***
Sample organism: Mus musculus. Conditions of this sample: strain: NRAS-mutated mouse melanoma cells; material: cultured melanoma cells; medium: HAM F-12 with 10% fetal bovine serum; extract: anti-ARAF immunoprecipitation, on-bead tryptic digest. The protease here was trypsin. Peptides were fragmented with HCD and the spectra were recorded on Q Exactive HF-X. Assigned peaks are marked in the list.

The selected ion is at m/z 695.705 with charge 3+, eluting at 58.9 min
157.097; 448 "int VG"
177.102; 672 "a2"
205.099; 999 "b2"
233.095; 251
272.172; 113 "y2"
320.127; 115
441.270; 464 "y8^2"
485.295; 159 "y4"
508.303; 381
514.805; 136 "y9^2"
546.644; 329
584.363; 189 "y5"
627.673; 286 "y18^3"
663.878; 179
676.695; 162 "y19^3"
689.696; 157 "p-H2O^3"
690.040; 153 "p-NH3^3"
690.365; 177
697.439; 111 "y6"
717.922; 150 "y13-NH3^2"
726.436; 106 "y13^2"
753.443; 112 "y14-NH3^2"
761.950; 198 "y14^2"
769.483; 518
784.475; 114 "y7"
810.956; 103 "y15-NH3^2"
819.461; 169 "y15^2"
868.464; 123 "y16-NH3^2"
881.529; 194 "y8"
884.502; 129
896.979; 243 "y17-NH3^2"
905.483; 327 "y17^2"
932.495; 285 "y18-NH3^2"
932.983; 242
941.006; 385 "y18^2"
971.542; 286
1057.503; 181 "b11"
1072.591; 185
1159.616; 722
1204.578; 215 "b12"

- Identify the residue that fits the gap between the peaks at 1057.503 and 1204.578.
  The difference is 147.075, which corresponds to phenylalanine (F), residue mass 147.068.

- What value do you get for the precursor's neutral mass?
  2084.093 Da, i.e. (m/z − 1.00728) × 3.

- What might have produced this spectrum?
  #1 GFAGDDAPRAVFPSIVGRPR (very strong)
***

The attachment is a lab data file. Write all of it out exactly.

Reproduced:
Sample organism: Mus musculus. Conditions of this sample: strain: NRAS-mutated mouse melanoma cells; material: cultured melanoma cells; medium: HAM F-12 with 10% fetal bovine serum; extract: anti-ARAF immunoprecipitation, on-bead tryptic digest. The protease here was trypsin. Peptides were fragmented with HCD and the spectra were recorded on Q Exactive HF-X. Assigned peaks are marked in the list.

The selected ion is at m/z 695.705 with charge 3+, eluting at 58.9 min
157.097; 448 "int VG"
177.102; 672 "a2"
205.099; 999 "b2"
233.095; 251
272.172; 113 "y2"
320.127; 115
441.270; 464 "y8^2"
485.295; 159 "y4"
508.303; 381
514.805; 136 "y9^2"
546.644; 329
584.363; 189 "y5"
627.673; 286 "y18^3"
663.878; 179
676.695; 162 "y19^3"
689.696; 157 "p-H2O^3"
690.040; 153 "p-NH3^3"
690.365; 177
697.439; 111 "y6"
717.922; 150 "y13-NH3^2"
726.436; 106 "y13^2"
753.443; 112 "y14-NH3^2"
761.950; 198 "y14^2"
769.483; 518
784.475; 114 "y7"
810.956; 103 "y15-NH3^2"
819.461; 169 "y15^2"
868.464; 123 "y16-NH3^2"
881.529; 194 "y8"
884.502; 129
896.979; 243 "y17-NH3^2"
905.483; 327 "y17^2"
932.495; 285 "y18-NH3^2"
932.983; 242
941.006; 385 "y18^2"
971.542; 286
1057.503; 181 "b11"
1072.591; 185
1159.616; 722
1204.578; 215 "b12"

- Identify the residue that fits the gap between the peaks at 1057.503 and 1204.578.
  The difference is 147.075, which corresponds to phenylalanine (F), residue mass 147.068.

- What value do you get for the precursor's neutral mass?
  2084.093 Da, i.e. (m/z − 1.00728) × 3.

- What might have produced this spectrum?
  #1 GFAGDDAPRAVFPSIVGRPR (very strong)